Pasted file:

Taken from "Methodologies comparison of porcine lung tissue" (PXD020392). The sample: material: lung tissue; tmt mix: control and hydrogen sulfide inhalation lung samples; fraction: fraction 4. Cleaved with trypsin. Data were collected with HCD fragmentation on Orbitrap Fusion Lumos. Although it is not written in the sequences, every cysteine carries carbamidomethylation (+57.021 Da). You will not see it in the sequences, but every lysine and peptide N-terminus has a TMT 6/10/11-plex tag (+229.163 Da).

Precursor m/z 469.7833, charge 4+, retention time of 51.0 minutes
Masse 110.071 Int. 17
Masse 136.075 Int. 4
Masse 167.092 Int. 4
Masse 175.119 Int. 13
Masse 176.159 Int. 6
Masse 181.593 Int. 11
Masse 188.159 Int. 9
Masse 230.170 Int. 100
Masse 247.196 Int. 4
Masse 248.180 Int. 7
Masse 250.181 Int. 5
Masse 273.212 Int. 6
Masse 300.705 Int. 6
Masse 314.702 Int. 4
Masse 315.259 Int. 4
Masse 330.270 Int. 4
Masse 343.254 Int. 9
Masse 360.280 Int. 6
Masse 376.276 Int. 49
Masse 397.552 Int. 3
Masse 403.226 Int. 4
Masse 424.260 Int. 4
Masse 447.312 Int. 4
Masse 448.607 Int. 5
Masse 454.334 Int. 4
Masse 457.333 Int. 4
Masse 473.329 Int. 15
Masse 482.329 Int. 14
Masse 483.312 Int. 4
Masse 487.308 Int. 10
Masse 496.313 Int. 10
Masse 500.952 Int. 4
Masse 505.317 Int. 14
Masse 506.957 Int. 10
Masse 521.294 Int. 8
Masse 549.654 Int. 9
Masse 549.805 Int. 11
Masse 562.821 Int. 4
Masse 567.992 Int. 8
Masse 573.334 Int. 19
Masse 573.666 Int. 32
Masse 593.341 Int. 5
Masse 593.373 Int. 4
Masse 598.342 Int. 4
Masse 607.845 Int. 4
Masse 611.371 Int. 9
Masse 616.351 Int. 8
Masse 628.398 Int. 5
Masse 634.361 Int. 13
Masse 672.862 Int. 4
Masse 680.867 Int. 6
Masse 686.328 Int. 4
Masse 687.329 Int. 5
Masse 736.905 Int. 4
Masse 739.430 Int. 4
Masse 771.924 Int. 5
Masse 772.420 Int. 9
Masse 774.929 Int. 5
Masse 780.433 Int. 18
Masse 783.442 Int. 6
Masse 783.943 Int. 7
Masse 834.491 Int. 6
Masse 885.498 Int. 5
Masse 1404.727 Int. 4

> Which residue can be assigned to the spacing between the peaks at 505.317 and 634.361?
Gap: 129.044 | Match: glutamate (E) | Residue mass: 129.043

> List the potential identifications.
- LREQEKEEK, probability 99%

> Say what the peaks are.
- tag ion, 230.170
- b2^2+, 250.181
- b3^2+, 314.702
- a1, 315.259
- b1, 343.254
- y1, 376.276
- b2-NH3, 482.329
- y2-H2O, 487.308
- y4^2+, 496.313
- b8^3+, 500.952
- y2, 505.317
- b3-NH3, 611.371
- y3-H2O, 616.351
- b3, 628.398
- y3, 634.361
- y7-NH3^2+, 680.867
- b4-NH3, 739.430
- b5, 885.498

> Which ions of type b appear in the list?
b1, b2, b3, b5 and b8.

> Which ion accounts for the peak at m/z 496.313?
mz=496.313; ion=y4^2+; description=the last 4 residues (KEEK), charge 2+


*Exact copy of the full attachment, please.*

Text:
Taken from "Methodologies comparison of porcine lung tissue" (PXD020392). The sample: material: lung tissue; tmt mix: control and hydrogen sulfide inhalation lung samples; fraction: fraction 4. Cleaved with trypsin. Data were collected with HCD fragmentation on Orbitrap Fusion Lumos. Although it is not written in the sequences, every cysteine carries carbamidomethylation (+57.021 Da). You will not see it in the sequences, but every lysine and peptide N-terminus has a TMT 6/10/11-plex tag (+229.163 Da).

Precursor m/z 469.7833, charge 4+, retention time of 51.0 minutes
Masse 110.071 Int. 17
Masse 136.075 Int. 4
Masse 167.092 Int. 4
Masse 175.119 Int. 13
Masse 176.159 Int. 6
Masse 181.593 Int. 11
Masse 188.159 Int. 9
Masse 230.170 Int. 100
Masse 247.196 Int. 4
Masse 248.180 Int. 7
Masse 250.181 Int. 5
Masse 273.212 Int. 6
Masse 300.705 Int. 6
Masse 314.702 Int. 4
Masse 315.259 Int. 4
Masse 330.270 Int. 4
Masse 343.254 Int. 9
Masse 360.280 Int. 6
Masse 376.276 Int. 49
Masse 397.552 Int. 3
Masse 403.226 Int. 4
Masse 424.260 Int. 4
Masse 447.312 Int. 4
Masse 448.607 Int. 5
Masse 454.334 Int. 4
Masse 457.333 Int. 4
Masse 473.329 Int. 15
Masse 482.329 Int. 14
Masse 483.312 Int. 4
Masse 487.308 Int. 10
Masse 496.313 Int. 10
Masse 500.952 Int. 4
Masse 505.317 Int. 14
Masse 506.957 Int. 10
Masse 521.294 Int. 8
Masse 549.654 Int. 9
Masse 549.805 Int. 11
Masse 562.821 Int. 4
Masse 567.992 Int. 8
Masse 573.334 Int. 19
Masse 573.666 Int. 32
Masse 593.341 Int. 5
Masse 593.373 Int. 4
Masse 598.342 Int. 4
Masse 607.845 Int. 4
Masse 611.371 Int. 9
Masse 616.351 Int. 8
Masse 628.398 Int. 5
Masse 634.361 Int. 13
Masse 672.862 Int. 4
Masse 680.867 Int. 6
Masse 686.328 Int. 4
Masse 687.329 Int. 5
Masse 736.905 Int. 4
Masse 739.430 Int. 4
Masse 771.924 Int. 5
Masse 772.420 Int. 9
Masse 774.929 Int. 5
Masse 780.433 Int. 18
Masse 783.442 Int. 6
Masse 783.943 Int. 7
Masse 834.491 Int. 6
Masse 885.498 Int. 5
Masse 1404.727 Int. 4

> Which residue can be assigned to the spacing between the peaks at 505.317 and 634.361?
Gap: 129.044 | Match: glutamate (E) | Residue mass: 129.043

> List the potential identifications.
- LREQEKEEK, probability 99%

> Say what the peaks are.
- tag ion, 230.170
- b2^2+, 250.181
- b3^2+, 314.702
- a1, 315.259
- b1, 343.254
- y1, 376.276
- b2-NH3, 482.329
- y2-H2O, 487.308
- y4^2+, 496.313
- b8^3+, 500.952
- y2, 505.317
- b3-NH3, 611.371
- y3-H2O, 616.351
- b3, 628.398
- y3, 634.361
- y7-NH3^2+, 680.867
- b4-NH3, 739.430
- b5, 885.498

> Which ions of type b appear in the list?
b1, b2, b3, b5 and b8.

> Which ion accounts for the peak at m/z 496.313?
mz=496.313; ion=y4^2+; description=the last 4 residues (KEEK), charge 2+